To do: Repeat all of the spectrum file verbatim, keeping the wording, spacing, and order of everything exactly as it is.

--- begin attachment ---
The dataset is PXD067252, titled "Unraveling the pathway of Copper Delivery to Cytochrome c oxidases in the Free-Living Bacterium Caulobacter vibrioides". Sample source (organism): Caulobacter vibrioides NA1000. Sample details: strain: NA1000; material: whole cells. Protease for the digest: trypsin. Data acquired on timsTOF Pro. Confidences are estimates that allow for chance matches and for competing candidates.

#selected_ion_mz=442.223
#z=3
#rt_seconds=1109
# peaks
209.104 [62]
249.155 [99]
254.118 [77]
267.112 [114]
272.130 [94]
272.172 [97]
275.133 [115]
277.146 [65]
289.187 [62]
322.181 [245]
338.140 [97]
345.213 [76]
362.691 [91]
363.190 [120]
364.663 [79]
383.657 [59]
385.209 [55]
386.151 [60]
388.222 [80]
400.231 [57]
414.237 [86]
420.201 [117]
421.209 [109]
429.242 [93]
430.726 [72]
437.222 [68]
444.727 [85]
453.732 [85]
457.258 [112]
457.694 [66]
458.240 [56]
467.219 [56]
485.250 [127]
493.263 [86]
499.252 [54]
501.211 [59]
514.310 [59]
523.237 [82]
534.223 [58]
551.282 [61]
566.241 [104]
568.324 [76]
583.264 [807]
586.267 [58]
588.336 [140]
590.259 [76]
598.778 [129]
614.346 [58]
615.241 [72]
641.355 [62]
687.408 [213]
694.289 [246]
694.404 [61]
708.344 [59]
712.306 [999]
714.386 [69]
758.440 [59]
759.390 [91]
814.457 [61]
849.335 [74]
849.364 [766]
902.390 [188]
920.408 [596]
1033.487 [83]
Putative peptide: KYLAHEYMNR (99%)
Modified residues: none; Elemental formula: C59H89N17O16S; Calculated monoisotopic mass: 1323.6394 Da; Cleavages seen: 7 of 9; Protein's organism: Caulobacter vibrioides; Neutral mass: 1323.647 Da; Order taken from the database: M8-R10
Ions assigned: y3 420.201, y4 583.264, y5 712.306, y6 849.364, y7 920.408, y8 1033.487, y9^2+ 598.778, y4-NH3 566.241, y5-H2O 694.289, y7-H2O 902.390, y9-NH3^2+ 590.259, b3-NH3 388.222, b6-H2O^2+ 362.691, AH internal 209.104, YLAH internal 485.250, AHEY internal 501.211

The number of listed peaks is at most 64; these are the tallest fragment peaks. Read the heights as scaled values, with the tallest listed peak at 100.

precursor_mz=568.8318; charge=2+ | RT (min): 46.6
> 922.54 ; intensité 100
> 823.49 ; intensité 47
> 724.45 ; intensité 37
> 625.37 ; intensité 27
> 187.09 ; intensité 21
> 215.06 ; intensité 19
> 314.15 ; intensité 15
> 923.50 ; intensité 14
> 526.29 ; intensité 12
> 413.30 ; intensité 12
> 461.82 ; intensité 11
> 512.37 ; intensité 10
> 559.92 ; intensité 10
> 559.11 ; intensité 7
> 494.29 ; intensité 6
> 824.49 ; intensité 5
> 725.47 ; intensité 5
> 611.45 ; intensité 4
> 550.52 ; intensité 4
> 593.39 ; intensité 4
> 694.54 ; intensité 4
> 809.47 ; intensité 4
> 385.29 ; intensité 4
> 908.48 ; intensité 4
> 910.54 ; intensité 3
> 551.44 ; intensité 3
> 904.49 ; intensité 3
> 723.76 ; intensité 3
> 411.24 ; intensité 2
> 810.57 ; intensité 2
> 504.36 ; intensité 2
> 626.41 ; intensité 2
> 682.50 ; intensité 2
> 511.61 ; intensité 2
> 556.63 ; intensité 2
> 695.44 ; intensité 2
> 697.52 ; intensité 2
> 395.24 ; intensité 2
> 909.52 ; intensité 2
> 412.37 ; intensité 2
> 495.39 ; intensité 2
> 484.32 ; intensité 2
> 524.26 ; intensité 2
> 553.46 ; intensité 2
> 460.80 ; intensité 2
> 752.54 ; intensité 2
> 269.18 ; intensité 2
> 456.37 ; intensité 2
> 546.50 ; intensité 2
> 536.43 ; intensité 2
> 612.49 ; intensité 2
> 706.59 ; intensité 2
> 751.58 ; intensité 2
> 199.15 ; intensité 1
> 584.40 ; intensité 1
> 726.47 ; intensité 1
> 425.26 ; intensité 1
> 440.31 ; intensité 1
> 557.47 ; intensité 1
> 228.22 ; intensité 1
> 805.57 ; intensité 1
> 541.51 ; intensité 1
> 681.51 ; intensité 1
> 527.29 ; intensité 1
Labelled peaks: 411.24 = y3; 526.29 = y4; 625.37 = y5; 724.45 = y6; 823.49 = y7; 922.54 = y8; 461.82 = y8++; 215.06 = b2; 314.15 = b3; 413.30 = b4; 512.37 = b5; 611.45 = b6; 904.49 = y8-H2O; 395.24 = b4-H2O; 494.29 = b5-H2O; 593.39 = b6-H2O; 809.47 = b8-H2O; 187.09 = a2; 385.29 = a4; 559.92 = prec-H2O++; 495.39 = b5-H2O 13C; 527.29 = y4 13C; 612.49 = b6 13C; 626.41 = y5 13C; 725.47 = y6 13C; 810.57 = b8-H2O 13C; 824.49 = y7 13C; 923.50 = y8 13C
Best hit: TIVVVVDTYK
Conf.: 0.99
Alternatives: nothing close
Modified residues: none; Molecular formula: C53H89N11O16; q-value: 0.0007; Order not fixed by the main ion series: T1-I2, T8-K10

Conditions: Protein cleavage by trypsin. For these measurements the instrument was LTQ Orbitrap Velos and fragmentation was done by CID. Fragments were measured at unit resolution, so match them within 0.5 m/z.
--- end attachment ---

The dataset is PXD067252, titled "Unraveling the pathway of Copper Delivery to Cytochrome c oxidases in the Free-Living Bacterium Caulobacter vibrioides". Sample source (organism): Caulobacter vibrioides NA1000. Sample details: strain: NA1000; material: whole cells. Protease for the digest: trypsin. Data acquired on timsTOF Pro. Confidences are estimates that allow for chance matches and for competing candidates.

#selected_ion_mz=442.223
#z=3
#rt_seconds=1109
# peaks
209.104 [62]
249.155 [99]
254.118 [77]
267.112 [114]
272.130 [94]
272.172 [97]
275.133 [115]
277.146 [65]
289.187 [62]
322.181 [245]
338.140 [97]
345.213 [76]
362.691 [91]
363.190 [120]
364.663 [79]
383.657 [59]
385.209 [55]
386.151 [60]
388.222 [80]
400.231 [57]
414.237 [86]
420.201 [117]
421.209 [109]
429.242 [93]
430.726 [72]
437.222 [68]
444.727 [85]
453.732 [85]
457.258 [112]
457.694 [66]
458.240 [56]
467.219 [56]
485.250 [127]
493.263 [86]
499.252 [54]
501.211 [59]
514.310 [59]
523.237 [82]
534.223 [58]
551.282 [61]
566.241 [104]
568.324 [76]
583.264 [807]
586.267 [58]
588.336 [140]
590.259 [76]
598.778 [129]
614.346 [58]
615.241 [72]
641.355 [62]
687.408 [213]
694.289 [246]
694.404 [61]
708.344 [59]
712.306 [999]
714.386 [69]
758.440 [59]
759.390 [91]
814.457 [61]
849.335 [74]
849.364 [766]
902.390 [188]
920.408 [596]
1033.487 [83]
Putative peptide: KYLAHEYMNR (99%)
Modified residues: none; Elemental formula: C59H89N17O16S; Calculated monoisotopic mass: 1323.6394 Da; Cleavages seen: 7 of 9; Protein's organism: Caulobacter vibrioides; Neutral mass: 1323.647 Da; Order taken from the database: M8-R10
Ions assigned: y3 420.201, y4 583.264, y5 712.306, y6 849.364, y7 920.408, y8 1033.487, y9^2+ 598.778, y4-NH3 566.241, y5-H2O 694.289, y7-H2O 902.390, y9-NH3^2+ 590.259, b3-NH3 388.222, b6-H2O^2+ 362.691, AH internal 209.104, YLAH internal 485.250, AHEY internal 501.211

The number of listed peaks is at most 64; these are the tallest fragment peaks. Read the heights as scaled values, with the tallest listed peak at 100.

precursor_mz=568.8318; charge=2+ | RT (min): 46.6
> 922.54 ; intensité 100
> 823.49 ; intensité 47
> 724.45 ; intensité 37
> 625.37 ; intensité 27
> 187.09 ; intensité 21
> 215.06 ; intensité 19
> 314.15 ; intensité 15
> 923.50 ; intensité 14
> 526.29 ; intensité 12
> 413.30 ; intensité 12
> 461.82 ; intensité 11
> 512.37 ; intensité 10
> 559.92 ; intensité 10
> 559.11 ; intensité 7
> 494.29 ; intensité 6
> 824.49 ; intensité 5
> 725.47 ; intensité 5
> 611.45 ; intensité 4
> 550.52 ; intensité 4
> 593.39 ; intensité 4
> 694.54 ; intensité 4
> 809.47 ; intensité 4
> 385.29 ; intensité 4
> 908.48 ; intensité 4
> 910.54 ; intensité 3
> 551.44 ; intensité 3
> 904.49 ; intensité 3
> 723.76 ; intensité 3
> 411.24 ; intensité 2
> 810.57 ; intensité 2
> 504.36 ; intensité 2
> 626.41 ; intensité 2
> 682.50 ; intensité 2
> 511.61 ; intensité 2
> 556.63 ; intensité 2
> 695.44 ; intensité 2
> 697.52 ; intensité 2
> 395.24 ; intensité 2
> 909.52 ; intensité 2
> 412.37 ; intensité 2
> 495.39 ; intensité 2
> 484.32 ; intensité 2
> 524.26 ; intensité 2
> 553.46 ; intensité 2
> 460.80 ; intensité 2
> 752.54 ; intensité 2
> 269.18 ; intensité 2
> 456.37 ; intensité 2
> 546.50 ; intensité 2
> 536.43 ; intensité 2
> 612.49 ; intensité 2
> 706.59 ; intensité 2
> 751.58 ; intensité 2
> 199.15 ; intensité 1
> 584.40 ; intensité 1
> 726.47 ; intensité 1
> 425.26 ; intensité 1
> 440.31 ; intensité 1
> 557.47 ; intensité 1
> 228.22 ; intensité 1
> 805.57 ; intensité 1
> 541.51 ; intensité 1
> 681.51 ; intensité 1
> 527.29 ; intensité 1
Labelled peaks: 411.24 = y3; 526.29 = y4; 625.37 = y5; 724.45 = y6; 823.49 = y7; 922.54 = y8; 461.82 = y8++; 215.06 = b2; 314.15 = b3; 413.30 = b4; 512.37 = b5; 611.45 = b6; 904.49 = y8-H2O; 395.24 = b4-H2O; 494.29 = b5-H2O; 593.39 = b6-H2O; 809.47 = b8-H2O; 187.09 = a2; 385.29 = a4; 559.92 = prec-H2O++; 495.39 = b5-H2O 13C; 527.29 = y4 13C; 612.49 = b6 13C; 626.41 = y5 13C; 725.47 = y6 13C; 810.57 = b8-H2O 13C; 824.49 = y7 13C; 923.50 = y8 13C
Best hit: TIVVVVDTYK
Conf.: 0.99
Alternatives: nothing close
Modified residues: none; Molecular formula: C53H89N11O16; q-value: 0.0007; Order not fixed by the main ion series: T1-I2, T8-K10

Conditions: Protein cleavage by trypsin. For these measurements the instrument was LTQ Orbitrap Velos and fragmentation was done by CID. Fragments were measured at unit resolution, so match them within 0.5 m/z.